Blog post number 13 from Claire Wellesley-Smith and the Local Colour group
Over the last four years the Local Colour project has been collating an archive related to local stories and the heritage of Elmfield Hall, Gatty Park where we meet each week. Now home to Community Solutions North West the story of how the building and grounds connect with the history of the local dyeing and printing industries feeds into creative work and the development of a community textile garden on site. Since the beginning of social distancing measures some of the Local Colour group has been meeting via zoom each week.
In my last blog post I wrote about the abrupt change for the project at the end of March to online working due to Covid-19. Our work has continued online, an opportunity for a weekly catch up and observations about the changes in our day to day. However, as an artist I have experienced some difficulties in the move to online delivery. The materials we use in creative work are not simple to replicate at home. In addition the group has largely worked together on creative activities rather than individual projects. At the end of March the group had been due to take part in a workshop delivered by historian Bart De Nil to learn about RFID technology with objects for exhibitions in the context of his own work in health and wellbeing projects in the museum and cultural sector in Belgium. I decided to modify the session and we invited Bart to take part in an object handling session using objects from our own homes instead.
The session had been planned to get the group thinking about how they might tell a story through an object as planning for an exhibition due to take place in August 2020 at the Haworth Art Gallery (postponed now until a new date can be organised). The group had been asked the previous week to choose an object from their house that they were happy to tell a story about. So we heard from M about the tail-fin of a German incendiary bomb dropped on Clayton le Moors in 1940 and retrieved by his father; a bone spoon dug up in 1963 at a new sewage works project near Manchester where W was working as a site engineer; and a lead crystal glass from 1890 engraved with the name of B’s grandfather, a thistle and a rose, that was kept behind the bar in a family-owned pub in Birmingham. I shared a piece of traditional embroidery taken by my grandfather when he fled Hungary for Australia during the Second World War; Bart a chisel from a recent woodwork project he had begun in lockdown.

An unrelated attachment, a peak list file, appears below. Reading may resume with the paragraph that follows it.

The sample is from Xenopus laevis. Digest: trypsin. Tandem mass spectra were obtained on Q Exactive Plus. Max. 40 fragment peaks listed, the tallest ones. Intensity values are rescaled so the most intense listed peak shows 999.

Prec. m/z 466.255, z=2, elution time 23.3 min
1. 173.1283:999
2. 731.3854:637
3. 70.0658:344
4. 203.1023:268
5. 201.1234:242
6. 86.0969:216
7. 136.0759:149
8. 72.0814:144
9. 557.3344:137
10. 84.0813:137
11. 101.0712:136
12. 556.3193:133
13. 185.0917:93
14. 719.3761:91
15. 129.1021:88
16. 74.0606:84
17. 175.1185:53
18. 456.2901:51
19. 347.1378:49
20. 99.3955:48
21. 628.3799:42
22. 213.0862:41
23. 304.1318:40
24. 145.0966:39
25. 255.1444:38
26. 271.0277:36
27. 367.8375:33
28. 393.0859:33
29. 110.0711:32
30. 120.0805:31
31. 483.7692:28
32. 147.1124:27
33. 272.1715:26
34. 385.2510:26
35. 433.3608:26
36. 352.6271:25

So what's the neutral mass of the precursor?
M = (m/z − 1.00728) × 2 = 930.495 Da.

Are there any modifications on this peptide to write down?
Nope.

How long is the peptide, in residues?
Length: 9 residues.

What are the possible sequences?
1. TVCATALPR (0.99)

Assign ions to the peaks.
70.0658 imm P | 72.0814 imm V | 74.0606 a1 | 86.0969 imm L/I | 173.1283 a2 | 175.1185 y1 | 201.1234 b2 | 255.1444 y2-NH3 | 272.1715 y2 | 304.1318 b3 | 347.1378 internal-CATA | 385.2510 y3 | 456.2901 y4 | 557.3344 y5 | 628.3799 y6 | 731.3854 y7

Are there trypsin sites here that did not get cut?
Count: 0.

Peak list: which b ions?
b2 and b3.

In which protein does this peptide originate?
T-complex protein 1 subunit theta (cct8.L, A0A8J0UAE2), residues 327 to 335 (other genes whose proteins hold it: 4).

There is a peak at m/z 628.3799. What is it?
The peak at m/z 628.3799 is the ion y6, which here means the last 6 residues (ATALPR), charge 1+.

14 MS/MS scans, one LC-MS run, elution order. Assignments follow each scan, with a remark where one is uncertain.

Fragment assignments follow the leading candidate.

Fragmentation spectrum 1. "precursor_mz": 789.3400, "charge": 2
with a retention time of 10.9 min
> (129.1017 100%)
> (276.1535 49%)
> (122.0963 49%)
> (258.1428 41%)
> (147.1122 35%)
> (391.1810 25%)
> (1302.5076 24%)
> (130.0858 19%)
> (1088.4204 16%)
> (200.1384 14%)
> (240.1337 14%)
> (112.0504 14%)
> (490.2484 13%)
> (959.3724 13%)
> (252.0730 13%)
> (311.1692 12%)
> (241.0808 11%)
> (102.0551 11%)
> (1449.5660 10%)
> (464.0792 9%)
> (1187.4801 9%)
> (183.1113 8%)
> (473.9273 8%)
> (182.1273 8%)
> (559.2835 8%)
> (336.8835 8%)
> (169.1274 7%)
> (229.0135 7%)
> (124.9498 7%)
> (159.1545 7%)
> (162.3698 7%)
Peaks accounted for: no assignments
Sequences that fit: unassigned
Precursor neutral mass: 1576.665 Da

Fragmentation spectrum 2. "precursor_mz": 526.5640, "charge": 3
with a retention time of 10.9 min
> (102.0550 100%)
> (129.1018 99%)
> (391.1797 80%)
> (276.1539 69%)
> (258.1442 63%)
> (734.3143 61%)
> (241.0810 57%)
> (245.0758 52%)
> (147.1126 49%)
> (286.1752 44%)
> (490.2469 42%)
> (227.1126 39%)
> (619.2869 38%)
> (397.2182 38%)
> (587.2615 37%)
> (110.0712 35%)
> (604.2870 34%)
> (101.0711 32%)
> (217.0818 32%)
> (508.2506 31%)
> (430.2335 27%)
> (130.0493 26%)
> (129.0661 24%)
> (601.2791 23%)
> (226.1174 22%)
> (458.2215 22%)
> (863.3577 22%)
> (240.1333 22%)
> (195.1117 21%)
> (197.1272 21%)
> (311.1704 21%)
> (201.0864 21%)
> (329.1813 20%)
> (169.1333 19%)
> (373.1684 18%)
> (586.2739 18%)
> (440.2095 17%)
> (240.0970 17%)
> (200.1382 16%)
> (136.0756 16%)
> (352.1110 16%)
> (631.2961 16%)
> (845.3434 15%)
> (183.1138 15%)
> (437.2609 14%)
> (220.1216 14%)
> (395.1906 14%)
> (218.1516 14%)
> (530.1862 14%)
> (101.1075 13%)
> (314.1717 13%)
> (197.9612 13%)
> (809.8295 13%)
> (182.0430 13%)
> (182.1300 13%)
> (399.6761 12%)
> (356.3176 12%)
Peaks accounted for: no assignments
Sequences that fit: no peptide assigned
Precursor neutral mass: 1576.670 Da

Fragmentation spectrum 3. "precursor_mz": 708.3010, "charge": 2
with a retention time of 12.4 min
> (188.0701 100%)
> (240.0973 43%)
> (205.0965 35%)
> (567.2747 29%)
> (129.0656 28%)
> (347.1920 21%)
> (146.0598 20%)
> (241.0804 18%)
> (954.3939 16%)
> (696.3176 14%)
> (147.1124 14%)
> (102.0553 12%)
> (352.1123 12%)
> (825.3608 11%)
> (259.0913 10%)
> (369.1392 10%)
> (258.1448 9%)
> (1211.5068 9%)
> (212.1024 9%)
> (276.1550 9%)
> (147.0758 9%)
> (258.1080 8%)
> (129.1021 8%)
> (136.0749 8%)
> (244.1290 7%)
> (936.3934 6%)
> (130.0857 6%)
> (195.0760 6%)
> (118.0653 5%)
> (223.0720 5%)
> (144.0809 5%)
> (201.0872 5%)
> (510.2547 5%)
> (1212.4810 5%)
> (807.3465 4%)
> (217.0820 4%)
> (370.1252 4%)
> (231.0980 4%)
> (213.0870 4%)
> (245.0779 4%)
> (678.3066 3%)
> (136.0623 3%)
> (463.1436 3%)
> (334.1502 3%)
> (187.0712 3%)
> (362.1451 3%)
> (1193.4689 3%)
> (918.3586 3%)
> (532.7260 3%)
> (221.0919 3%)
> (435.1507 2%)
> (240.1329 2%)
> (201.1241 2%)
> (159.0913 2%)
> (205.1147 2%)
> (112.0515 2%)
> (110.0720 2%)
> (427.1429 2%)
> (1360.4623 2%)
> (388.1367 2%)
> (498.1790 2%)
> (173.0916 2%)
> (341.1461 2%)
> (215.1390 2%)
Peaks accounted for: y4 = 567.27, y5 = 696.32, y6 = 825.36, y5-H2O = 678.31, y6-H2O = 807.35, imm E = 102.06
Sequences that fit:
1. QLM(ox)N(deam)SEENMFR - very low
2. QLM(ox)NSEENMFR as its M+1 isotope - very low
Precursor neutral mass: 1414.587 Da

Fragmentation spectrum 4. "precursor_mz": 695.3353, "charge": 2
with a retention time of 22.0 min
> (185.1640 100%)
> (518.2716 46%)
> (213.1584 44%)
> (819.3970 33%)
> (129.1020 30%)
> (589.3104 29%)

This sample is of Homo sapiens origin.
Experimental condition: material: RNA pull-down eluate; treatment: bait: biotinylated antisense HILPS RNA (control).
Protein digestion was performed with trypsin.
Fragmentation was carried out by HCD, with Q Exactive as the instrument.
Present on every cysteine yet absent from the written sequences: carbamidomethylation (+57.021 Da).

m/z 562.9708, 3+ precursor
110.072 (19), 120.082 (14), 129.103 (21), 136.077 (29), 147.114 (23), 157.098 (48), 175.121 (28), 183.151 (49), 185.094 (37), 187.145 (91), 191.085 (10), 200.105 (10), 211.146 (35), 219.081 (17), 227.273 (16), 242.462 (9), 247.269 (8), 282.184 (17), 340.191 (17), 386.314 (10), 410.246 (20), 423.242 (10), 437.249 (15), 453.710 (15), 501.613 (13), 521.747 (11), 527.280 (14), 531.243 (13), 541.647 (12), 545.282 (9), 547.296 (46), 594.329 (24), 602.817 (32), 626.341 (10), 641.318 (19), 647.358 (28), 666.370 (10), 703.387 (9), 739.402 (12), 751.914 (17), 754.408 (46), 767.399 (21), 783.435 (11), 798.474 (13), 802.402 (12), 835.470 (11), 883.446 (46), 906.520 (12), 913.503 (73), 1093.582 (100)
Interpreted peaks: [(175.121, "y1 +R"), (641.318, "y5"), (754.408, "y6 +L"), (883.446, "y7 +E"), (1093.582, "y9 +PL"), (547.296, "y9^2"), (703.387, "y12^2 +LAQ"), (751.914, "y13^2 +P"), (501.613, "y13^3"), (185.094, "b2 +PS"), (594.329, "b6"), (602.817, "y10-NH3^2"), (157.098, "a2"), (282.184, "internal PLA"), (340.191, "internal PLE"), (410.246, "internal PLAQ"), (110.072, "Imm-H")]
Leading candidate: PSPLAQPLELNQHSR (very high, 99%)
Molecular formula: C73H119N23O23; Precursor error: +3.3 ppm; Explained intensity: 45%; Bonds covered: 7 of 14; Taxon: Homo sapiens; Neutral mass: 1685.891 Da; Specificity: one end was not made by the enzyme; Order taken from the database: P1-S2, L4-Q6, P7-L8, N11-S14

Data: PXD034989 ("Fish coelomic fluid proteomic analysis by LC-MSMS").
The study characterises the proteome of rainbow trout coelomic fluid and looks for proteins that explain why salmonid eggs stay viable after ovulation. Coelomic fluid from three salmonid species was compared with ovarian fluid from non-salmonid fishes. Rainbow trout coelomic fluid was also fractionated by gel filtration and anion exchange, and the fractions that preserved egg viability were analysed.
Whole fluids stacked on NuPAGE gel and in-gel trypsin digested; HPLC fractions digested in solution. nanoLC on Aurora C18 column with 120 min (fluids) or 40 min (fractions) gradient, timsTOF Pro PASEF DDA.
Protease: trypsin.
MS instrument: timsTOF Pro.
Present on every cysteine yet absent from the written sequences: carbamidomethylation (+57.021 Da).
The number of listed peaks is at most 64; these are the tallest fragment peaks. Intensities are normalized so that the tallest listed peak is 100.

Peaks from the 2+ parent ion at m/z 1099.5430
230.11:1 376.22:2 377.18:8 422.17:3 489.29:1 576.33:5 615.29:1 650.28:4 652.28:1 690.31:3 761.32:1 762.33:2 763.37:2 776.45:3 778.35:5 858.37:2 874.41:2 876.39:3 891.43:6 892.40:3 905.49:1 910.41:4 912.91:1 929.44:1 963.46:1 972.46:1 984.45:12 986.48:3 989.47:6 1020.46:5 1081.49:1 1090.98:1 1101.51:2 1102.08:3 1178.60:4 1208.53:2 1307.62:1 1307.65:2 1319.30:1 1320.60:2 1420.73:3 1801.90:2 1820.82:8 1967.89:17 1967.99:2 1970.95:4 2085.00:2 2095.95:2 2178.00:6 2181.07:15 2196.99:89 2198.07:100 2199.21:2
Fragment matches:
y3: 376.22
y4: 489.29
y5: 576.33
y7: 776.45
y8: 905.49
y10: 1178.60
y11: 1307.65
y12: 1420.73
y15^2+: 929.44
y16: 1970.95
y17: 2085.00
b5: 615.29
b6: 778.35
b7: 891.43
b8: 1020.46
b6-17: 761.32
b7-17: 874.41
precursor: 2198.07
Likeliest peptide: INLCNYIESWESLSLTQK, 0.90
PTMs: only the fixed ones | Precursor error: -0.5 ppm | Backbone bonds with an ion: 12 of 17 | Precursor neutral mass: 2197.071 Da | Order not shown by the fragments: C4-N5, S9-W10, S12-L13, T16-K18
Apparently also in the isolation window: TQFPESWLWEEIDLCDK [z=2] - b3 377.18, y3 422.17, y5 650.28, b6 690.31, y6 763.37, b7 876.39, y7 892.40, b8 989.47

The session allowed the participants to tell the group about their objects, minus the usual opportunities for passing the items around the table allowing for others to experience the weight, feel of the materials and details of construction. I was conscious of asking more questions than I might normally in a session like this but found that quickly the other members of the group began to interrogate the objects themselves. A question about the bone spoon revealed that it felt smooth to the touch and may have been buried in soil with iron deposits (due to its rusty colour). A group discussion hypothesising about its age and what might have been eaten with it then continued.
A later conversation with the group has led to us deciding to use part of our time online together to create our own ‘Museums of the Home’. We are going to theme our content and interpretation much as we would in a physical exhibition and will share the results here.